A SCOTS university is considering allowing students to use their own laptops in exams.
Senior officials at Edinburgh University say that it is unfair to expect students to use pen and paper in exams when the majority of their coursework is done on a computer.
Divinity students can already use their own computers in exams and now it is being considered across all other subjects.
But the university said that safeguards would need to be in place to prevent cheating.
Dai Hounsell, professor of higher education at the university and vice-principal for academic enhancement, said:
“We’ve got to look at alternatives to the handwritten exam.
“Looking ahead ten years from now, I’m not sure there will be any long handwritten answers in exams in certain subjects, but how we get there from here isn’t easy.
“The scheme doesn’t apply so much to science or engineering subjects where students have to use complicated diagrams and mathematical formulae. There isn’t technology at the moment to allow them to do that via computer. “
He added that the approval of students was key before anything was implemented.
“We don’t want to put student’s futures at risk by experimenting, as there are technical things which can go wrong. There could be a power failure. “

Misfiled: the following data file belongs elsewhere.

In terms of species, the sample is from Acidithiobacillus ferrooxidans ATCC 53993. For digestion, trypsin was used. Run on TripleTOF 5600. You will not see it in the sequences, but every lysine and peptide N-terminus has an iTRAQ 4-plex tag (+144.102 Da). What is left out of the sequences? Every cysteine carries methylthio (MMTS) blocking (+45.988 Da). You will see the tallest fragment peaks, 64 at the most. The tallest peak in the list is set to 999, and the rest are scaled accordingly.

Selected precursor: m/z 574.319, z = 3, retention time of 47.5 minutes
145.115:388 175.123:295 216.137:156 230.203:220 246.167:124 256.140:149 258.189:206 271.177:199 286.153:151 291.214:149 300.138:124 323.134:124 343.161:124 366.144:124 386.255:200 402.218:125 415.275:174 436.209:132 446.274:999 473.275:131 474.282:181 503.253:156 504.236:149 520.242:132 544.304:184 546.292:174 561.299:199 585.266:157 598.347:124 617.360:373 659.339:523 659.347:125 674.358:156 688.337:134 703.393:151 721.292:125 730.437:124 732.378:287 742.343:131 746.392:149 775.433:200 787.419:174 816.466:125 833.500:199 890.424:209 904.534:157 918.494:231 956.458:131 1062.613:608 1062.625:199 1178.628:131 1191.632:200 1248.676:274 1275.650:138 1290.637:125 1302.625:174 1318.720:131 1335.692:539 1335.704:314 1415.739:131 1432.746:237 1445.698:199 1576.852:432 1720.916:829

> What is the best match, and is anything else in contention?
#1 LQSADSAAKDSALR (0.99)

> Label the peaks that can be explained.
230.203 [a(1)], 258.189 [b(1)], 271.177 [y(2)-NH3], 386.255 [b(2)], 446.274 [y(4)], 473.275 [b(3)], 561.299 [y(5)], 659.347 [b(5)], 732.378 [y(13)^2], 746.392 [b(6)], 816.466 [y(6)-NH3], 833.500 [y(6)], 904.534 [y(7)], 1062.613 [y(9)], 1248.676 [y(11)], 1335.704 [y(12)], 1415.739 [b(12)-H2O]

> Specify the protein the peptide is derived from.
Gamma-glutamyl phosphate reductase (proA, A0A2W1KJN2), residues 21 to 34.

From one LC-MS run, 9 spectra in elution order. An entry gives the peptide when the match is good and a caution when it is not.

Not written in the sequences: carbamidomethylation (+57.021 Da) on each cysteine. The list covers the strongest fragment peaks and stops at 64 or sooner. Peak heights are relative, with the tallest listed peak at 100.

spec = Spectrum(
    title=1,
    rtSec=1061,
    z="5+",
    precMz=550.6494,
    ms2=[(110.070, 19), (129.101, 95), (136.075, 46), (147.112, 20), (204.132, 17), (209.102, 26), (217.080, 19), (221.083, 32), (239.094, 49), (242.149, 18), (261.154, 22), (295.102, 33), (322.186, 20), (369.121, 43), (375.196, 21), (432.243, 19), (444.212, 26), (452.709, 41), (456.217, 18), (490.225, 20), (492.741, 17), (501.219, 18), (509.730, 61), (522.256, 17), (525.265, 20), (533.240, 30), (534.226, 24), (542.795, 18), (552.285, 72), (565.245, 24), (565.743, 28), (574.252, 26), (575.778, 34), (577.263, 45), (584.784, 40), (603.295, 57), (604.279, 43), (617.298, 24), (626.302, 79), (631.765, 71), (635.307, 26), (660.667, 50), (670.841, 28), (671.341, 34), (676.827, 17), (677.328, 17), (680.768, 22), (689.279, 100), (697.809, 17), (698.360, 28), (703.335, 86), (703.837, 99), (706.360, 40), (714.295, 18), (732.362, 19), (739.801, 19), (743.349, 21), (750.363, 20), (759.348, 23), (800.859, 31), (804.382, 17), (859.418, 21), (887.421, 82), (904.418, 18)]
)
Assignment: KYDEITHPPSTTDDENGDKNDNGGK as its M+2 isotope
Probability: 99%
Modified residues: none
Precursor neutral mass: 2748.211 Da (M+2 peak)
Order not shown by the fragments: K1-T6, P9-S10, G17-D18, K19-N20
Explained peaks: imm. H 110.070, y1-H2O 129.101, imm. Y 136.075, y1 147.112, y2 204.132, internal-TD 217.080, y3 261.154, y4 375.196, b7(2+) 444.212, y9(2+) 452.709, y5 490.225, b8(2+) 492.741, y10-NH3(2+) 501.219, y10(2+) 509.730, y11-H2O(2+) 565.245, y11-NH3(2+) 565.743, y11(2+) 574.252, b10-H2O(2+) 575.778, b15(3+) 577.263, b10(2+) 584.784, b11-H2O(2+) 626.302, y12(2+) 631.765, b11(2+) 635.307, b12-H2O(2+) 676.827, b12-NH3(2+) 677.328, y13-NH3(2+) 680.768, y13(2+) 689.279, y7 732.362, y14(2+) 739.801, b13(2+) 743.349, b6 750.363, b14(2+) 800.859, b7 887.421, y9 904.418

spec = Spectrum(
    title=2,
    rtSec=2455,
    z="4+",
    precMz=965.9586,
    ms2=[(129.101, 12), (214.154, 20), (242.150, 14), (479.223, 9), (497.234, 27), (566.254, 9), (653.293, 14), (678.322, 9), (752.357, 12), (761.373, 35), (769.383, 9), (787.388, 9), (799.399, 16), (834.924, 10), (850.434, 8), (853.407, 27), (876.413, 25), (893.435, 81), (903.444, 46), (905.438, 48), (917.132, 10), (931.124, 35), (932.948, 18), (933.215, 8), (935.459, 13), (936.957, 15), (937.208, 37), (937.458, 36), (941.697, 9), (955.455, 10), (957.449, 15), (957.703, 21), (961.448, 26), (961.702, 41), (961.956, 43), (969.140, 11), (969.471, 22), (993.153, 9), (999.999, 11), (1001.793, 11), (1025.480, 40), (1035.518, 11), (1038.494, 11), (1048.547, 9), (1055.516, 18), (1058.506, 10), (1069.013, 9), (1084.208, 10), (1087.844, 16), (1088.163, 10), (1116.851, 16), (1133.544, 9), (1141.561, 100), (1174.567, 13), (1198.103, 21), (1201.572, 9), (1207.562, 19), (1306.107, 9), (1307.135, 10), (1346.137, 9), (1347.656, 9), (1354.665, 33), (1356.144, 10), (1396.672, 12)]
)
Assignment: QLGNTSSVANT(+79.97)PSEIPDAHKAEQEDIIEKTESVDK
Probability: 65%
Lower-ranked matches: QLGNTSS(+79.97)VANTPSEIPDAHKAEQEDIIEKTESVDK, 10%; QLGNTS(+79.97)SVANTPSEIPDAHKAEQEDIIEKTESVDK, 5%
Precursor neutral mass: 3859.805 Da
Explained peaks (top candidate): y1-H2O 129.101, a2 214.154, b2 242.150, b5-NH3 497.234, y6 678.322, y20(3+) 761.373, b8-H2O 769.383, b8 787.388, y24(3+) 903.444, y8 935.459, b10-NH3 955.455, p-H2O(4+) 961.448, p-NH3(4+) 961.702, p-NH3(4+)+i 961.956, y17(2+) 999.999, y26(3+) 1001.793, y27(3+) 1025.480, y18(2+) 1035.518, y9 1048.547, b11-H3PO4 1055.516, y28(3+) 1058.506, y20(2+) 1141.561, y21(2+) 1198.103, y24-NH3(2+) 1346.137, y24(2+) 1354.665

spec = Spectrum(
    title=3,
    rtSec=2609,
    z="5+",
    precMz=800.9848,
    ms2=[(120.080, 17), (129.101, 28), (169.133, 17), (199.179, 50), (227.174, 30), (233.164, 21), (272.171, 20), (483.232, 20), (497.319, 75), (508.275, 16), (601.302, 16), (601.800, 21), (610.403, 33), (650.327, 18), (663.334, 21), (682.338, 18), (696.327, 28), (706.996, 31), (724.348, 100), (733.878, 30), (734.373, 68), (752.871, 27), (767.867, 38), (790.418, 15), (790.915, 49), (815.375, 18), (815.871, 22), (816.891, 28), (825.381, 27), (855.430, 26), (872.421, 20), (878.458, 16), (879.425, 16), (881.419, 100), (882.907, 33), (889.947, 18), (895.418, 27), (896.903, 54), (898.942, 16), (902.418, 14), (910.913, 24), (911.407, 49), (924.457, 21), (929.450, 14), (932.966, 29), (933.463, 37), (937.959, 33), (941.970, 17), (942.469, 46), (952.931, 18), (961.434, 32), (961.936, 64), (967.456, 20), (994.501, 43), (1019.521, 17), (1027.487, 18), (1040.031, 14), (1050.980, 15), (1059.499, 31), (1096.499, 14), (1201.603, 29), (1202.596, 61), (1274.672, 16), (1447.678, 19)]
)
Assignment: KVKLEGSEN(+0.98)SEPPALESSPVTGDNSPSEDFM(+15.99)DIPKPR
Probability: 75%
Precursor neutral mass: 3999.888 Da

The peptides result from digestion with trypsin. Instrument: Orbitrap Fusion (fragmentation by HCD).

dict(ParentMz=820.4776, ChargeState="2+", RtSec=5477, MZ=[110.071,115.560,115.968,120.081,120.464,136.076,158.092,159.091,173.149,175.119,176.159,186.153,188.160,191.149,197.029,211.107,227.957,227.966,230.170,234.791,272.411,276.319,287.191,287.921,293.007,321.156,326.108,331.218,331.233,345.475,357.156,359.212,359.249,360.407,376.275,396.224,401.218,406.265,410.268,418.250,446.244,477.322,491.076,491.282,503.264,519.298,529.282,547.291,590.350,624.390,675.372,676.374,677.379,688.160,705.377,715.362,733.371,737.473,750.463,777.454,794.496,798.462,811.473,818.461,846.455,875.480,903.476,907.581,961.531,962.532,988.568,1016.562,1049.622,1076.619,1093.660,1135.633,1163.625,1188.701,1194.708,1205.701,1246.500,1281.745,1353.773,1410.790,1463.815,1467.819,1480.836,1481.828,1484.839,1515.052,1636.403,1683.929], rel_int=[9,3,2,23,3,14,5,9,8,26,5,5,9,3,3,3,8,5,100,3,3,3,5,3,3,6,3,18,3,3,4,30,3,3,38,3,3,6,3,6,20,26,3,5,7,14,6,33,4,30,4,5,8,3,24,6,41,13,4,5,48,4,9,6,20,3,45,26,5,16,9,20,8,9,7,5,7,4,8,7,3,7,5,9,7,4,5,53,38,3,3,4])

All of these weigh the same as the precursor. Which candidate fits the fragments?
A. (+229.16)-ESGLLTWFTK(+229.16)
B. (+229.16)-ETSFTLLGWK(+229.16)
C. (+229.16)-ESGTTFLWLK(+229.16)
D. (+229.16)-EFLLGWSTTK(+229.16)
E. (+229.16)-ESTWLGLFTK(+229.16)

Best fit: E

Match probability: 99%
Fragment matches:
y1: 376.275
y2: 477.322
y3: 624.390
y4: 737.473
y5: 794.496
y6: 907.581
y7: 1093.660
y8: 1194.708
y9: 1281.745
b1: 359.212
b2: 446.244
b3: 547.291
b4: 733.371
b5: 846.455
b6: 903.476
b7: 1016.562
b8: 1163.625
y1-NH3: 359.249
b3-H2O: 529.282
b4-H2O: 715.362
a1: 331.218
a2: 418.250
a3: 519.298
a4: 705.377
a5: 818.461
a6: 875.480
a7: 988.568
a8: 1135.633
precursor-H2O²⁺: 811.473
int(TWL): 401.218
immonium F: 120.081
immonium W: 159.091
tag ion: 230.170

Edinburgh University already has the facilities to allow a small number of students to use computers during exams.
Undergraduates at the School of Divinity have the option of using laptops with their final answers being collected using a USB stick.
But the take-up stands at less than 10 per cent.
Nora Mogey, head of learning services at the university, said:
“A lot of students are not yet confident enough to make that step in a high-stakes exam situation.
“They don’t feel they’ve had enough practice in writing on a computer with a time limit in a high-pressure environment, and say they think better with a pen in their hand than they do at a keyboard. “
Jennifer Cadiz, depute president at NUS Scotland, said:
“It’s great to see universities recognising that times have changed and students do now work differently.
“Exams can be a really stressful time for students and offering the flexibility to complete exams in the way that works best for them will undoubtedly help. “
No other major Scottish universities have plans to follow in Edinburgh’s footsteps and the Scottish Qualifications Authority said it has no plans to roll them out on a general basis.